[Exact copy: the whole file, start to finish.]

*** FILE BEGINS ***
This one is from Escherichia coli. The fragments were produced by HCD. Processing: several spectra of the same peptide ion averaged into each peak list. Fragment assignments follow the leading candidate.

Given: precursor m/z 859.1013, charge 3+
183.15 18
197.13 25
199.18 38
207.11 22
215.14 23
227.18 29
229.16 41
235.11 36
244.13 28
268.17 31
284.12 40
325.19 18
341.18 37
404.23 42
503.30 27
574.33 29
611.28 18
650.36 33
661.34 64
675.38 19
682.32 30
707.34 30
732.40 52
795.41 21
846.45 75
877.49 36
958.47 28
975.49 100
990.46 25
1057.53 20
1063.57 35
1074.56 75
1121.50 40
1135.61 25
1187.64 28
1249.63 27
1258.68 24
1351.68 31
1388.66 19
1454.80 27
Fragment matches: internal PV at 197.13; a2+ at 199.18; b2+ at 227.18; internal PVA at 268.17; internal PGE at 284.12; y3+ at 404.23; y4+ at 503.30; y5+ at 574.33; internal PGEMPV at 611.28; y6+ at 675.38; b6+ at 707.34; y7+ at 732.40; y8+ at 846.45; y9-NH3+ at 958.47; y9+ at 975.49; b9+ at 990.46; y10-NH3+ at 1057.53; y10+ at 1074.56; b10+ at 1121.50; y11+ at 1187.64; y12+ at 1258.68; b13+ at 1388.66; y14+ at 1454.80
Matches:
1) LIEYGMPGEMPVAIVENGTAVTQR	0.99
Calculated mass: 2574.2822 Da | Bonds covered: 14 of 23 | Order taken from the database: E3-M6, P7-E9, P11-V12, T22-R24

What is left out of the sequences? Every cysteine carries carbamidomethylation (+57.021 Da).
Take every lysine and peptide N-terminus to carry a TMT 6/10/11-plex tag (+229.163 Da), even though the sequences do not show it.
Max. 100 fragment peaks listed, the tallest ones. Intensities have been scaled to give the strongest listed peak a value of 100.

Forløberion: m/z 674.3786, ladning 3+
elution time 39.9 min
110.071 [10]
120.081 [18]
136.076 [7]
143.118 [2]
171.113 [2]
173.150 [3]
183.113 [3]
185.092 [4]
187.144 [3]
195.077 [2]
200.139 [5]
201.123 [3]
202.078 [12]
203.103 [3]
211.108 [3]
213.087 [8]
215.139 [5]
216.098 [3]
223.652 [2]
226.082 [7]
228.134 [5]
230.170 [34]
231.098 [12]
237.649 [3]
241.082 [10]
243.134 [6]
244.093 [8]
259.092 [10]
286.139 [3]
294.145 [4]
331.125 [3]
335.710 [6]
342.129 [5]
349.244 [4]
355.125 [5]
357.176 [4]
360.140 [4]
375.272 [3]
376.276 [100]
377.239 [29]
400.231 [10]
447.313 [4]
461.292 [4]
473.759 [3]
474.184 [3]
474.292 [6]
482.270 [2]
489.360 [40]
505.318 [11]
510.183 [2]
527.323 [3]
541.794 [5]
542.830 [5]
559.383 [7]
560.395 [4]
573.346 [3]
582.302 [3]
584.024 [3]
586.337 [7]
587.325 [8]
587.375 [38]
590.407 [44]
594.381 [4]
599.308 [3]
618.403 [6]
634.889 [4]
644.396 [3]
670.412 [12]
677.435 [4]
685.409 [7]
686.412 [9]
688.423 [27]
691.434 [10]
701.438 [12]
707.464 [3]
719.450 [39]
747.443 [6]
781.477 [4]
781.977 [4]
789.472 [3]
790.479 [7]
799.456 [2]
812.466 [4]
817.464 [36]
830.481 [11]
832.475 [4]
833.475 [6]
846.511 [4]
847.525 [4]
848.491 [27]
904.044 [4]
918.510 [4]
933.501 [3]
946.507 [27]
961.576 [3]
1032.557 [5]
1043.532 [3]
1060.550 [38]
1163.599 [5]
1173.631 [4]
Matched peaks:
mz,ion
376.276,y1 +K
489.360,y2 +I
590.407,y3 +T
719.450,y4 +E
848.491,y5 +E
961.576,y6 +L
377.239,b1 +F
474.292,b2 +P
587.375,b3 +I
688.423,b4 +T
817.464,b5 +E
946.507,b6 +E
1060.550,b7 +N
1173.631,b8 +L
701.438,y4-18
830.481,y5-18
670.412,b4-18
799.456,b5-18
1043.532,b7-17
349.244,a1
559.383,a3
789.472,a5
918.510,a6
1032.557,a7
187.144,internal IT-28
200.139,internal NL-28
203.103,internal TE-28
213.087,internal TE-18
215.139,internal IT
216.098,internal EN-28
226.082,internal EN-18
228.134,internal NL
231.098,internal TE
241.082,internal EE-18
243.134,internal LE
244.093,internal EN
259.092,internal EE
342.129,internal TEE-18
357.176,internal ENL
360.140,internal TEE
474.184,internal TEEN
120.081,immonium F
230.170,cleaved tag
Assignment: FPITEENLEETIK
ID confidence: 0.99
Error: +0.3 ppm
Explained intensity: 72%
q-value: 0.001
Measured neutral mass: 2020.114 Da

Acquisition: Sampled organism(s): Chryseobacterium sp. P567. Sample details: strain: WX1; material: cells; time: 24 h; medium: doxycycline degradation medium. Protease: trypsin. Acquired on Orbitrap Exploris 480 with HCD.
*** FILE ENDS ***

This one is from Escherichia coli. The fragments were produced by HCD. Processing: several spectra of the same peptide ion averaged into each peak list. Fragment assignments follow the leading candidate.

Given: precursor m/z 859.1013, charge 3+
183.15 18
197.13 25
199.18 38
207.11 22
215.14 23
227.18 29
229.16 41
235.11 36
244.13 28
268.17 31
284.12 40
325.19 18
341.18 37
404.23 42
503.30 27
574.33 29
611.28 18
650.36 33
661.34 64
675.38 19
682.32 30
707.34 30
732.40 52
795.41 21
846.45 75
877.49 36
958.47 28
975.49 100
990.46 25
1057.53 20
1063.57 35
1074.56 75
1121.50 40
1135.61 25
1187.64 28
1249.63 27
1258.68 24
1351.68 31
1388.66 19
1454.80 27
Fragment matches: internal PV at 197.13; a2+ at 199.18; b2+ at 227.18; internal PVA at 268.17; internal PGE at 284.12; y3+ at 404.23; y4+ at 503.30; y5+ at 574.33; internal PGEMPV at 611.28; y6+ at 675.38; b6+ at 707.34; y7+ at 732.40; y8+ at 846.45; y9-NH3+ at 958.47; y9+ at 975.49; b9+ at 990.46; y10-NH3+ at 1057.53; y10+ at 1074.56; b10+ at 1121.50; y11+ at 1187.64; y12+ at 1258.68; b13+ at 1388.66; y14+ at 1454.80
Matches:
1) LIEYGMPGEMPVAIVENGTAVTQR	0.99
Calculated mass: 2574.2822 Da | Bonds covered: 14 of 23 | Order taken from the database: E3-M6, P7-E9, P11-V12, T22-R24

What is left out of the sequences? Every cysteine carries carbamidomethylation (+57.021 Da).
Take every lysine and peptide N-terminus to carry a TMT 6/10/11-plex tag (+229.163 Da), even though the sequences do not show it.
Max. 100 fragment peaks listed, the tallest ones. Intensities have been scaled to give the strongest listed peak a value of 100.

Forløberion: m/z 674.3786, ladning 3+
elution time 39.9 min
110.071 [10]
120.081 [18]
136.076 [7]
143.118 [2]
171.113 [2]
173.150 [3]
183.113 [3]
185.092 [4]
187.144 [3]
195.077 [2]
200.139 [5]
201.123 [3]
202.078 [12]
203.103 [3]
211.108 [3]
213.087 [8]
215.139 [5]
216.098 [3]
223.652 [2]
226.082 [7]
228.134 [5]
230.170 [34]
231.098 [12]
237.649 [3]
241.082 [10]
243.134 [6]
244.093 [8]
259.092 [10]
286.139 [3]
294.145 [4]
331.125 [3]
335.710 [6]
342.129 [5]
349.244 [4]
355.125 [5]
357.176 [4]
360.140 [4]
375.272 [3]
376.276 [100]
377.239 [29]
400.231 [10]
447.313 [4]
461.292 [4]
473.759 [3]
474.184 [3]
474.292 [6]
482.270 [2]
489.360 [40]
505.318 [11]
510.183 [2]
527.323 [3]
541.794 [5]
542.830 [5]
559.383 [7]
560.395 [4]
573.346 [3]
582.302 [3]
584.024 [3]
586.337 [7]
587.325 [8]
587.375 [38]
590.407 [44]
594.381 [4]
599.308 [3]
618.403 [6]
634.889 [4]
644.396 [3]
670.412 [12]
677.435 [4]
685.409 [7]
686.412 [9]
688.423 [27]
691.434 [10]
701.438 [12]
707.464 [3]
719.450 [39]
747.443 [6]
781.477 [4]
781.977 [4]
789.472 [3]
790.479 [7]
799.456 [2]
812.466 [4]
817.464 [36]
830.481 [11]
832.475 [4]
833.475 [6]
846.511 [4]
847.525 [4]
848.491 [27]
904.044 [4]
918.510 [4]
933.501 [3]
946.507 [27]
961.576 [3]
1032.557 [5]
1043.532 [3]
1060.550 [38]
1163.599 [5]
1173.631 [4]
Matched peaks:
mz,ion
376.276,y1 +K
489.360,y2 +I
590.407,y3 +T
719.450,y4 +E
848.491,y5 +E
961.576,y6 +L
377.239,b1 +F
474.292,b2 +P
587.375,b3 +I
688.423,b4 +T
817.464,b5 +E
946.507,b6 +E
1060.550,b7 +N
1173.631,b8 +L
701.438,y4-18
830.481,y5-18
670.412,b4-18
799.456,b5-18
1043.532,b7-17
349.244,a1
559.383,a3
789.472,a5
918.510,a6
1032.557,a7
187.144,internal IT-28
200.139,internal NL-28
203.103,internal TE-28
213.087,internal TE-18
215.139,internal IT
216.098,internal EN-28
226.082,internal EN-18
228.134,internal NL
231.098,internal TE
241.082,internal EE-18
243.134,internal LE
244.093,internal EN
259.092,internal EE
342.129,internal TEE-18
357.176,internal ENL
360.140,internal TEE
474.184,internal TEEN
120.081,immonium F
230.170,cleaved tag
Assignment: FPITEENLEETIK
ID confidence: 0.99
Error: +0.3 ppm
Explained intensity: 72%
q-value: 0.001
Measured neutral mass: 2020.114 Da

Acquisition: Sampled organism(s): Chryseobacterium sp. P567. Sample details: strain: WX1; material: cells; time: 24 h; medium: doxycycline degradation medium. Protease: trypsin. Acquired on Orbitrap Exploris 480 with HCD.